There are many websites offering free material to those wishing to help children learn maths. You can find these if, for example, you search ‘maths resources key stage 1 free’. Another useful search term is ‘primary maths video [subject]’. For example at the time of writing, ‘primary maths video place value’ brought up the enthusiastic Maths Antics video – there seems to be a video for almost any subject!
Some websites are orientated towards teachers, and some towards parents and guardians, but much of the material is useful for anyone – including Number Sense’s in-school volunteers. As these sites are not run by Number Sense we offer them on an information basis only – please use normal care in accessing sites and in evaluating the material.
For an example of how maths is actually taught in primary schools, you can check out this helpful short video from the National Centre for Excellence in the Teaching of Mathematics.
The NRICH Maths Project is run by the University of Cambridge and is used as a resource by many primary schools. It contains a vast quantity of material for every stage of school maths. For example, click on the top left of the page on ‘Primary Students’ to get to a page offering games and puzzles and much more.
White Rose Maths provides professional development training for teachers, but within this it provides these free ‘Schemes of Learning’ (SOL) for each school year. This shows in detail how each topic can be broken down and should be useful to anyone.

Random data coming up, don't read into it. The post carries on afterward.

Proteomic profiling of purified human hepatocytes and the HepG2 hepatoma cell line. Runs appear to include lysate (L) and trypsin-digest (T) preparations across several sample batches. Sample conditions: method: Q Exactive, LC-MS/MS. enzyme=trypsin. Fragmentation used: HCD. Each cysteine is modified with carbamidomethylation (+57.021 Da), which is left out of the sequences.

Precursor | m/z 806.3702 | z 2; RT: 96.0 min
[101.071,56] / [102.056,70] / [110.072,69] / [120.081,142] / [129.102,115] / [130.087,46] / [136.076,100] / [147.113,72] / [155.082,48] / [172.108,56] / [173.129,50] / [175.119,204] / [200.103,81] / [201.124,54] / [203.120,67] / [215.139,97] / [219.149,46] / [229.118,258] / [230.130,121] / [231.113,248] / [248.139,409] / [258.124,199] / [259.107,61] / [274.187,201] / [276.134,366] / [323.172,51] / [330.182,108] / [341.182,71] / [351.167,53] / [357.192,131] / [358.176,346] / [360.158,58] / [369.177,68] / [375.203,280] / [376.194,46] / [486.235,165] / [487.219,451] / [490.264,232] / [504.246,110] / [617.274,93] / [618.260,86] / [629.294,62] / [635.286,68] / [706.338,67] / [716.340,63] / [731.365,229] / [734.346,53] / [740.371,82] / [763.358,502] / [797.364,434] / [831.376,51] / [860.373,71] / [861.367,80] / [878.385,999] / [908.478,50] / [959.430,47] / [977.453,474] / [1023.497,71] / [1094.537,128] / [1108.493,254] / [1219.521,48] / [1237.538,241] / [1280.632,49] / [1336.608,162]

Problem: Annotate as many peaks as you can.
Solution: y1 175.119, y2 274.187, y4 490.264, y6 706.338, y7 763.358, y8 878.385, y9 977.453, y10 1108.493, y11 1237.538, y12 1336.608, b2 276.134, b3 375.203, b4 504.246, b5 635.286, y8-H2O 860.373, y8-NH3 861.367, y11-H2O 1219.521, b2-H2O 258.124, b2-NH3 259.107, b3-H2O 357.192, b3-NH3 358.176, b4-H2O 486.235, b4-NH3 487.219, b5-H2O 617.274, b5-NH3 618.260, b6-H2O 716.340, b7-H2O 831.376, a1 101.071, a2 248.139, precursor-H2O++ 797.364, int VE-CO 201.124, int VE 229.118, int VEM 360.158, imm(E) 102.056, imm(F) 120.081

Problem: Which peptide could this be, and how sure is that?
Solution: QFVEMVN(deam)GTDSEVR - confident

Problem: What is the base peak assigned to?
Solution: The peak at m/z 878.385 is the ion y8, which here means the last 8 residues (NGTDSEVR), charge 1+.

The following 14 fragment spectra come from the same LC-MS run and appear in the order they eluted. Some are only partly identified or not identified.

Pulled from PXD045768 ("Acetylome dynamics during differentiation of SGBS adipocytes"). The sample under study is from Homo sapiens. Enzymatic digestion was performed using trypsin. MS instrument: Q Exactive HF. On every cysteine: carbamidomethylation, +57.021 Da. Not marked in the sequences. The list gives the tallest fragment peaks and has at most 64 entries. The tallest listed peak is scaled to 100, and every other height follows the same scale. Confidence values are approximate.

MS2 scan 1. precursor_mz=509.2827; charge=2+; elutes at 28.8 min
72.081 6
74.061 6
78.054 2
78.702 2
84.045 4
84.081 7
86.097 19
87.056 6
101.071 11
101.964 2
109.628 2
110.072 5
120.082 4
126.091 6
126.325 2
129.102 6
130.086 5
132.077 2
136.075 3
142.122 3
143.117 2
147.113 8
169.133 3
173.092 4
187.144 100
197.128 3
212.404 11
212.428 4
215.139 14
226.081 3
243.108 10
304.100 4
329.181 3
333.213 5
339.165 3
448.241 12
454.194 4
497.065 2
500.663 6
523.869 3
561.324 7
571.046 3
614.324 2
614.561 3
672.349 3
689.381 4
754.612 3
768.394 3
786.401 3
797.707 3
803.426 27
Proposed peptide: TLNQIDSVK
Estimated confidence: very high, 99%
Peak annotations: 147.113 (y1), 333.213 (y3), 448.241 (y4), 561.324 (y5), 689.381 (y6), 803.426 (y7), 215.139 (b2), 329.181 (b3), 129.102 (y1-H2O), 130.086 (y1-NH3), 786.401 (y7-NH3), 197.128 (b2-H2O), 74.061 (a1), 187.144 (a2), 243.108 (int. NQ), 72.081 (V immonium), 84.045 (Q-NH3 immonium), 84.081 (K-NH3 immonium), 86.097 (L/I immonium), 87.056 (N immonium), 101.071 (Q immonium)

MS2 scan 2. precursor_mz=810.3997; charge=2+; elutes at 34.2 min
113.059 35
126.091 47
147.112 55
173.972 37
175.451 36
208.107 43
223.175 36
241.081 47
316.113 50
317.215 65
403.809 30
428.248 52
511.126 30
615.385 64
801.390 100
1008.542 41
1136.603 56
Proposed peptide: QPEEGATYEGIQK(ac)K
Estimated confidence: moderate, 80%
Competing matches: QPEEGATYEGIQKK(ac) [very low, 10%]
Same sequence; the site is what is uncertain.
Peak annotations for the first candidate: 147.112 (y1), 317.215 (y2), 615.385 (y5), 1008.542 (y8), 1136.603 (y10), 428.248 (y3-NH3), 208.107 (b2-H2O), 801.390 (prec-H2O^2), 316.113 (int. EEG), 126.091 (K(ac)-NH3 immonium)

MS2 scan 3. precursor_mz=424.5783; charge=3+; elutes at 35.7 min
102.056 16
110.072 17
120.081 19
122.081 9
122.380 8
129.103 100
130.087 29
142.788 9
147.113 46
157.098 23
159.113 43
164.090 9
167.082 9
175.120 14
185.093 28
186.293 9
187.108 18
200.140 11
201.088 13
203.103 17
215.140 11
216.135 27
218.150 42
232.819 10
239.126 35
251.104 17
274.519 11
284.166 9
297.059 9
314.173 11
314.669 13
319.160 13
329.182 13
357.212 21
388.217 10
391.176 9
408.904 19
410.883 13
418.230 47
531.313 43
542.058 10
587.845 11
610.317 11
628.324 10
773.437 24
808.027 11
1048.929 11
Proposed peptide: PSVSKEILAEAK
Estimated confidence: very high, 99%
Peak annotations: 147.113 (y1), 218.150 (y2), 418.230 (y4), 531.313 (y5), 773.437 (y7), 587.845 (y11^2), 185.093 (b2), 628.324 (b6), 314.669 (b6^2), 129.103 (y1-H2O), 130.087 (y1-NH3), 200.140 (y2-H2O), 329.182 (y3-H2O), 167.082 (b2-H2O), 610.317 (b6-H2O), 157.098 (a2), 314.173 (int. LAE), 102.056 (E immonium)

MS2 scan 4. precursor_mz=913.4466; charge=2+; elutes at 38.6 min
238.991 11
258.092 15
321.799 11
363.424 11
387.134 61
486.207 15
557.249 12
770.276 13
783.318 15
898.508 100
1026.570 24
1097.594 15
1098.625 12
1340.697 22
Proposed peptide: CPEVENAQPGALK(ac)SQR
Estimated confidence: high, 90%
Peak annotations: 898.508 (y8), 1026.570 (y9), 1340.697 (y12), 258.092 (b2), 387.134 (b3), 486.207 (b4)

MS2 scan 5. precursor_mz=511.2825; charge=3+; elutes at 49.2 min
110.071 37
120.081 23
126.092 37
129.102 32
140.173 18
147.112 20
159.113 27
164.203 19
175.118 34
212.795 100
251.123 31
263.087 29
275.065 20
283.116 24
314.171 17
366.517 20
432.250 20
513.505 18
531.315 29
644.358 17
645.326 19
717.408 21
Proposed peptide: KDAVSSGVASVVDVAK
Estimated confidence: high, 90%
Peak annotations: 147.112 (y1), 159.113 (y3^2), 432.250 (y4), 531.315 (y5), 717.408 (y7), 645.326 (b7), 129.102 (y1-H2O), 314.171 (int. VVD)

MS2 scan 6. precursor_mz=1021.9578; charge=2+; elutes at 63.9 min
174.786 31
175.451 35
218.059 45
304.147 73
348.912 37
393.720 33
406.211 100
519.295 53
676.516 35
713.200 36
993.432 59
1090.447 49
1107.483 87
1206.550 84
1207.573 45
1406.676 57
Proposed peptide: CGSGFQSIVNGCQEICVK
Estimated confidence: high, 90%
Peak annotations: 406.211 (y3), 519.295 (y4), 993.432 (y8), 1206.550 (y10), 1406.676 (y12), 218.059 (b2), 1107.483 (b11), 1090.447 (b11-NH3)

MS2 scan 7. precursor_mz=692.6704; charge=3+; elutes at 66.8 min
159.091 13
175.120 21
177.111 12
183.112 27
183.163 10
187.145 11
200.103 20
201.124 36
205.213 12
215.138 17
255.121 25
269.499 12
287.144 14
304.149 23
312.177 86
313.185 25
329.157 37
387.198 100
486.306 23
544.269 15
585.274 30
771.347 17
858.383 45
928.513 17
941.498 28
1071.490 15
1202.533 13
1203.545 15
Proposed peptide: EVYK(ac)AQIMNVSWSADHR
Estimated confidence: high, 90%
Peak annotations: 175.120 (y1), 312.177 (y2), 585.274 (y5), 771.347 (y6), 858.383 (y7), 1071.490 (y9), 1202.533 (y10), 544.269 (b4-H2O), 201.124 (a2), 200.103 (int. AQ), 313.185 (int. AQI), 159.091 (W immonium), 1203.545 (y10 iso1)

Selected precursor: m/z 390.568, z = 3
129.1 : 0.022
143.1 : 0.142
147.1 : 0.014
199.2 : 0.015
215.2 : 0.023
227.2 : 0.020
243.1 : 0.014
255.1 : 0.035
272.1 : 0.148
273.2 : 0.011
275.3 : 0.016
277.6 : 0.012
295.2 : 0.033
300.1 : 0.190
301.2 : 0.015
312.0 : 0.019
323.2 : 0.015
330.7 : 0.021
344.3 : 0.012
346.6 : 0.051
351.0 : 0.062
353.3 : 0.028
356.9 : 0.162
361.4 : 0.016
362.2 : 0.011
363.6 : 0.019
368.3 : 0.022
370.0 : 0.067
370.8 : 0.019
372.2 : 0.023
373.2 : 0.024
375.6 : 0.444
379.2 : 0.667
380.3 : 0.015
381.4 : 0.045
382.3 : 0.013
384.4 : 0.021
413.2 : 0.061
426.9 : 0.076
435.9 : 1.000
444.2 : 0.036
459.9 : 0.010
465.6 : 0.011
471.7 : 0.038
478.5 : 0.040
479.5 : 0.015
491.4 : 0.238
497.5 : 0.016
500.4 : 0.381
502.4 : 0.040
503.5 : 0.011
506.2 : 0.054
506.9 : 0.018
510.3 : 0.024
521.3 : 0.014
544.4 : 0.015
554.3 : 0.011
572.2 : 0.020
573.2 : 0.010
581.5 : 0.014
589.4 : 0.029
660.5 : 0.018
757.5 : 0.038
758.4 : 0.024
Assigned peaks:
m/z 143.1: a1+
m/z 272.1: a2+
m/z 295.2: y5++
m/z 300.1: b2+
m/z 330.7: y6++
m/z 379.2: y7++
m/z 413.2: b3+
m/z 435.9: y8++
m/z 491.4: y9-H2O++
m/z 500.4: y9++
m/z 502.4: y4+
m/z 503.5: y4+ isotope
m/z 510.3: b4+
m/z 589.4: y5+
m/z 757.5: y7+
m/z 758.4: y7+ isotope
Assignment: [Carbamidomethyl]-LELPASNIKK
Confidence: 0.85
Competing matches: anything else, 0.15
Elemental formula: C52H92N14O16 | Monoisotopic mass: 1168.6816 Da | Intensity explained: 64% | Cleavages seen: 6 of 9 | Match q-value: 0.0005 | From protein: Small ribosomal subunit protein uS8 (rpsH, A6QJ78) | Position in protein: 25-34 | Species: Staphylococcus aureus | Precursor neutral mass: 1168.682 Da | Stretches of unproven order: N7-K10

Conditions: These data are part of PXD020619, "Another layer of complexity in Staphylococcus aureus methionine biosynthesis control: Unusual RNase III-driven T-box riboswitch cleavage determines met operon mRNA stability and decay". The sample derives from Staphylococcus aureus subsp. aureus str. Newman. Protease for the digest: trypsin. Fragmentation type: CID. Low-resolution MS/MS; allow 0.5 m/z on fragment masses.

The School Run is a website which offers plenty of useful material. This little video explains partitioning, a term which looms large in Years 1 and 2 but which parents may not have heard of. Registration to see more material is free, although like many sites they also try to sell you products. The site is aimed at parents and guardians,
How Children Learn Mathematics is a guide for parents and teachers. This is the text of a book by an experienced maths teacher and educator of maths teachers. Written in 1984, it does not reflect the latest knowledge or current terminology. However, it is a very accessible text for the non-specialist and will repay your dipping in.
Mathematics programmes of study: key stages 1 and 2 is a surprisingly readable document from the Department for Education which specifies what children have to learn in each year of the National Curriculum for maths. Helpful for understanding what a child ought to know or is trying to learn!
We would welcome your comments on these sites or your recommendations for other sites we could link to on this page – please contact us.